Menkaure (also Menkaura, Egyptian transliteration mn-k3w-R?), was an ancient Egyptian king (pharaoh) of the fourth dynasty during the Old Kingdom, who is well known under his Hellenized names Mykerinos (Greek: ) (by Herodotus) and Menkheres (by Manetho). According to Manetho, he was the throne successor of king Bikheris, but according to archaeological evidence he rather was the successor of king Khafre. Africanus (from Syncellus) reports as rulers of the fourth dynasty Sôris, Suphis I, Suphis II, Mencherês, Ratoisês, Bicheris, Sebercherês, and Thamphthis in this order. Menkaure became famous for his tomb, the Pyramid of Menkaure, at Giza and his beautiful statue triads, showing the king together with his wives Rekhetre and Khamerernebty and with various deities.
Menkaure was the son of Khafra and the grandson of Khufu. A flint knife found in the mortuary temple of Menkaure mentioned a king's mother Khamerernebty I, suggesting that Khafra and this queen were the parents of Menkaure. Menkaure is thought to have had at least two wives.
Not many children are attested for Menkaure:
The royal court included several of Menkaure's half brothers. His brothers Nebemakhet, Duaenre, Nikaure, and Iunmin served as viziers during the reign of their brother. His brother Sekhemkare may have been younger than he was and became vizier after the death of Menkaure.
The length of Menkaure's reign is uncertain. The ancient historian Manetho credits him with rulership of 63 years, but this is surely an exaggeration. The Turin Canon is damaged at the spot where it should present the full sum of years, but the remains allow a reconstruction of "..?.. + 8 years of rulership". Egyptologists think that 18-year rulership was meant to be written, which is generally accepted. A contemporary workmen's graffito reports about the "year after the 11th cattle count". If the cattle count was held every second year (as was tradition at least up to king Sneferu), Menkaure might have ruled for 22 years.
Menkaure's pyramid at Giza was called Netjer-er-Menkaure, meaning "Menkaure is Divine". This pyramid is the smallest of the three main pyramids at Giza. This pyramid measures 103.4 m (339 ft) at the base and 65.5 m (215 ft) in height. There are three subsidiary pyramids associated with Menkaure's pyramid.
These other pyramids are sometimes labeled G-IIIa (East subsidiary pyramid), G-IIIb (Middle subsidiary pyramid) and G-IIIc (West subsidiary pyramid). In the chapel associated with G-IIIa a statue of a queen was found. It is possible that these pyramids were meant for the queens of Khafra. It may be that Khamerernebti II was buried in one of the pyramids.
The Valley temple was a mainly brick built structure that was enlarged in the fifth or sixth Dynasty. From this temple come the famous statues of Menkaure with his queen and Menkaure with several deities. A partial list includes:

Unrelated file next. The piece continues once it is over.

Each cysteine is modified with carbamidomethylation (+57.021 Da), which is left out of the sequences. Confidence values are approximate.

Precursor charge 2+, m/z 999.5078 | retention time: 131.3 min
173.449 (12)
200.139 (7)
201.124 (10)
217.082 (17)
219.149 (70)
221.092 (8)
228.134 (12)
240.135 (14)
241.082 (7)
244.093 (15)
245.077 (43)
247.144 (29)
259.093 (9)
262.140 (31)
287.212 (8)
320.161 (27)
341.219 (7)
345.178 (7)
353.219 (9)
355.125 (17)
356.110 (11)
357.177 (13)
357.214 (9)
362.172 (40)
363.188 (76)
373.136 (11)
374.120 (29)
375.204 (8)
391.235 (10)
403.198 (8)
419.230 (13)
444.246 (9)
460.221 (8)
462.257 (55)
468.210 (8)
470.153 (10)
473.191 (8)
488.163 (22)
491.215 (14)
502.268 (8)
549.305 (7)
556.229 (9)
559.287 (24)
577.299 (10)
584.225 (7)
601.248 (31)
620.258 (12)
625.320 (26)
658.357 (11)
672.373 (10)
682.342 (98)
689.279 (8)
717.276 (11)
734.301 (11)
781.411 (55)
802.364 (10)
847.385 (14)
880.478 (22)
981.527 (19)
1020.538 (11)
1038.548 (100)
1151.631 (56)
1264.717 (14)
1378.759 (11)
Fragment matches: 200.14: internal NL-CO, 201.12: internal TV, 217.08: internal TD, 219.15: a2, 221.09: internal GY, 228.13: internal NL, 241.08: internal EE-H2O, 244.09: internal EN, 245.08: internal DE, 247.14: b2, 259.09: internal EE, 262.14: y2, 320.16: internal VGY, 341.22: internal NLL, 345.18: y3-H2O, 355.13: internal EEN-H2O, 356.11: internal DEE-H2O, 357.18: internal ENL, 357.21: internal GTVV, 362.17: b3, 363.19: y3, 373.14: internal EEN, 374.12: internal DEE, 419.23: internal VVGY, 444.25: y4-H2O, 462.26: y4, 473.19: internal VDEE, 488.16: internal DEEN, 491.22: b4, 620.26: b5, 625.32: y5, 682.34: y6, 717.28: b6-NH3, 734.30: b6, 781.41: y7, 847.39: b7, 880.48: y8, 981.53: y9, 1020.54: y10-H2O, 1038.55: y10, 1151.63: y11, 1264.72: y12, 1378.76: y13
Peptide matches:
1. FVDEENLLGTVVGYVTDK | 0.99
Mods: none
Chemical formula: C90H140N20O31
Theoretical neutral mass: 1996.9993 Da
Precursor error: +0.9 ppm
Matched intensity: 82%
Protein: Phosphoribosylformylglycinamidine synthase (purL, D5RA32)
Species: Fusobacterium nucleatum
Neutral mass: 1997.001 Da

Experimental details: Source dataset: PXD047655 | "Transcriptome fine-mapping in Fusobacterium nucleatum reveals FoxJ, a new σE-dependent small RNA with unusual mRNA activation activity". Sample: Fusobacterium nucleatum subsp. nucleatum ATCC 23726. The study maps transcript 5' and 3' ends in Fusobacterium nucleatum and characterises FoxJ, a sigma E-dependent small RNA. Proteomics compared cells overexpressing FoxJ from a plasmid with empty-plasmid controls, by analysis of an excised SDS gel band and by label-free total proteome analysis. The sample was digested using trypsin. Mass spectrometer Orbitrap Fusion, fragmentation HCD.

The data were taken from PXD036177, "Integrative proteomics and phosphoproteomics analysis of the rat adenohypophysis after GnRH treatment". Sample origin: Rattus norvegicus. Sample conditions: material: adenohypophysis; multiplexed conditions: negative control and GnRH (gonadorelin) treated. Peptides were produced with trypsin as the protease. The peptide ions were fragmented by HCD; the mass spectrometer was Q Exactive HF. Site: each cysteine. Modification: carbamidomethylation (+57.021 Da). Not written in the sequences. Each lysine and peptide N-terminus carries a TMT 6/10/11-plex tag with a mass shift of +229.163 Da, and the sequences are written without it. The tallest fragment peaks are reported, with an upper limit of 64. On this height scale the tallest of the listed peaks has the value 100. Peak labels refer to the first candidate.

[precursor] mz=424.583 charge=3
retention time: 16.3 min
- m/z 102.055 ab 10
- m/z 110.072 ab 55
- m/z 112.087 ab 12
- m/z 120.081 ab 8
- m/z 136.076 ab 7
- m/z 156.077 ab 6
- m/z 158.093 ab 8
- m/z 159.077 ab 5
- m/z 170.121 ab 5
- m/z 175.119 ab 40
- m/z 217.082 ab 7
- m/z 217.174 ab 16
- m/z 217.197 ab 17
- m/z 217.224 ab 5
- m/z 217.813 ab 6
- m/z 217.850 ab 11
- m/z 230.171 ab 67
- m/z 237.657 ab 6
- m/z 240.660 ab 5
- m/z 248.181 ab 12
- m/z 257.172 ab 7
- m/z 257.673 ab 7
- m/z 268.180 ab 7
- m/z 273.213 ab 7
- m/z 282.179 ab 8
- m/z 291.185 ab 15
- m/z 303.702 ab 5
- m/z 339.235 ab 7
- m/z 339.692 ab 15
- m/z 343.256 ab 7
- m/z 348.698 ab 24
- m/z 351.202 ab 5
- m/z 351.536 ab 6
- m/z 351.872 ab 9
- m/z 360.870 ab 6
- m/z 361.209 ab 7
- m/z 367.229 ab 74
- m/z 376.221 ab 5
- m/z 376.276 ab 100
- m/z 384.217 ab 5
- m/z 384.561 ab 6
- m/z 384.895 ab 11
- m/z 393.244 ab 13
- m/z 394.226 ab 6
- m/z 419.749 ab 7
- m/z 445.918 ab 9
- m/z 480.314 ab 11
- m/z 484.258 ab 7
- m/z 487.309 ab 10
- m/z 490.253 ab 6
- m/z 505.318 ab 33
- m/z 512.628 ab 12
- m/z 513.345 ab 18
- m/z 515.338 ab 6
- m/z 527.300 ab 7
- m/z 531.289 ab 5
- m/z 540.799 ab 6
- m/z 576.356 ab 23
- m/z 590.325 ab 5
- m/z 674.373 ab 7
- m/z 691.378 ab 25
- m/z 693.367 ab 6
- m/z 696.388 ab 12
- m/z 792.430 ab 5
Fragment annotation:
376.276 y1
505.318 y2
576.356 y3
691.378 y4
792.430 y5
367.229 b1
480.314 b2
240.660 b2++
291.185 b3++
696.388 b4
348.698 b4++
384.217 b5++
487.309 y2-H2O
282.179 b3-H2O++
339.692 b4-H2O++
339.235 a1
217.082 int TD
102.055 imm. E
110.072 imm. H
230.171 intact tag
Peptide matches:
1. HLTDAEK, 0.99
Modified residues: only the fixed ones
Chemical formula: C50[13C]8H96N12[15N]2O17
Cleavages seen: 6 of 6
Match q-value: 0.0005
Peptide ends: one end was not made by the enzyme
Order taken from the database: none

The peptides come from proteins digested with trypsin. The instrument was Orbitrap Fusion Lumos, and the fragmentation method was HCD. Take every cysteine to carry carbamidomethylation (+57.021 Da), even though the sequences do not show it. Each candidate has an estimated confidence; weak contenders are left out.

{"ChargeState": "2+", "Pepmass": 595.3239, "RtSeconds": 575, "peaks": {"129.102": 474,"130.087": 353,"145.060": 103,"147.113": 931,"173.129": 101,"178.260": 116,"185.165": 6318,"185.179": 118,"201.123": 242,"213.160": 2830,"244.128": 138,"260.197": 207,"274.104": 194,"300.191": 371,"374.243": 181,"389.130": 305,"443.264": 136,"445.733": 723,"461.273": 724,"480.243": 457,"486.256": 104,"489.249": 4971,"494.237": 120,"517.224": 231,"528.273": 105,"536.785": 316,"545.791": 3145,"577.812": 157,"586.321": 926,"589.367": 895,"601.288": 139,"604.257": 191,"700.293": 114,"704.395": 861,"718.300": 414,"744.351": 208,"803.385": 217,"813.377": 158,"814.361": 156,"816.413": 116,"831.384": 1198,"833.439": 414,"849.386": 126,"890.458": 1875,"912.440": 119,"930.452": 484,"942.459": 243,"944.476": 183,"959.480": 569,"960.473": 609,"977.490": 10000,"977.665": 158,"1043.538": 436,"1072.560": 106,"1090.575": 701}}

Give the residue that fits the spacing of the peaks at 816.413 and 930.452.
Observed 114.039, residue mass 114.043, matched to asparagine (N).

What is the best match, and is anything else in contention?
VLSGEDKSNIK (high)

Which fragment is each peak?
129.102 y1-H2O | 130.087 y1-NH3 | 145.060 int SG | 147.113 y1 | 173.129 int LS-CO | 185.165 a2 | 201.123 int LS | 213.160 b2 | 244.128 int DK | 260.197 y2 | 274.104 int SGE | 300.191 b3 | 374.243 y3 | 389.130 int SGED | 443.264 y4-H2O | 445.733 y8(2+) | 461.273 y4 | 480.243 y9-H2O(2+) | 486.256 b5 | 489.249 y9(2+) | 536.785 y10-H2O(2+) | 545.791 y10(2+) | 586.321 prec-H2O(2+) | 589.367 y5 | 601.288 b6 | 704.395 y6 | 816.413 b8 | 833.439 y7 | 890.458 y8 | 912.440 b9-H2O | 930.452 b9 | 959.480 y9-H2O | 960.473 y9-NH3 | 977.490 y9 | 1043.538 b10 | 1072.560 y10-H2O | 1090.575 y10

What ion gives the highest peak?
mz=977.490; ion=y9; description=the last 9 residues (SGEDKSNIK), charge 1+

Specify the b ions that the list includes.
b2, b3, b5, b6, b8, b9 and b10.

At his mortuary temple more statues and statue fragments were found. An interesting find is a fragment of a wand from Queen Khamerernebty I. The piece is now in the Boston Museum of Fine Arts. Khamerernebti is given the title King's Mother on the fragment.
In 1837, English army officer Richard William Howard Vyse, and engineer John Shae Perring began excavations within the pyramid of Menkaure. In the main burial chamber of the pyramid they found a large stone sarcophagus 8 feet 0 inches (244 cm) long, 3 feet 0 inches (91 cm) in width, and 2 feet 11 inches (89 cm) in height, made of basalt. The sarcophagus was not inscribed with hieroglyphs although it was decorated in the style of palace facade. Adjacent to the burial chamber were found wooden fragments of a coffin bearing the name of Menkaure and a partial skeleton wrapped in a coarse cloth. The sarcophagus was removed from the pyramid and was sent by ship to the British Museum in London, but the merchant ship Beatrice carrying it was lost after leaving port at Malta on October 13, 1838. The other materials were sent by a separate ship, and those materials now reside at the museum, with the remains of the wooden coffin case on display.
It is now thought that the coffin was a replacement made during the much later Saite period, nearly two millennia after the king's original interment. Radio carbon dating of the bone fragments that were found, place them at an even later date, from the Coptic period in the first centuries AD.
According to Herodotus (430 BC), Menkaure was the son of Khufu (Greek Cheops), and that he alleviated the suffering his father's reign had caused the inhabitants of ancient Egypt. Herodotus adds that he suffered much misfortune: his only daughter, whose corpse was interred in a wooden bull (which Herodotus claims survived to his lifetime), died before him. Subsequently the oracle at Buto predicted he would only rule six more years.
The king deemed this unjust, and sent back to the oracle a message of reproach, blaming the god: why must he die so soon who was pious, whereas his father and his uncle had lived long, who shut up the temples, and regarded not the gods, and destroyed men? But a second utterance from the place of divination declared to him that his good deeds were the very cause of shortening his life; for he had done what was contrary to fate; Egypt should have been afflicted for an hundred and fifty years, whereof the two kings before him had been aware, but not Mycerinus. Hearing this, he knew that his doom was fixed. Therefore he caused many lamps to be made, and would light these at nightfall and drink and make merry; by day or night he never ceased from revelling, roaming to the marsh country and the groves and wherever he heard of the likeliest places of pleasure. Thus he planned, that by turning night into day he might make his six years into twelve and so prove the oracle false.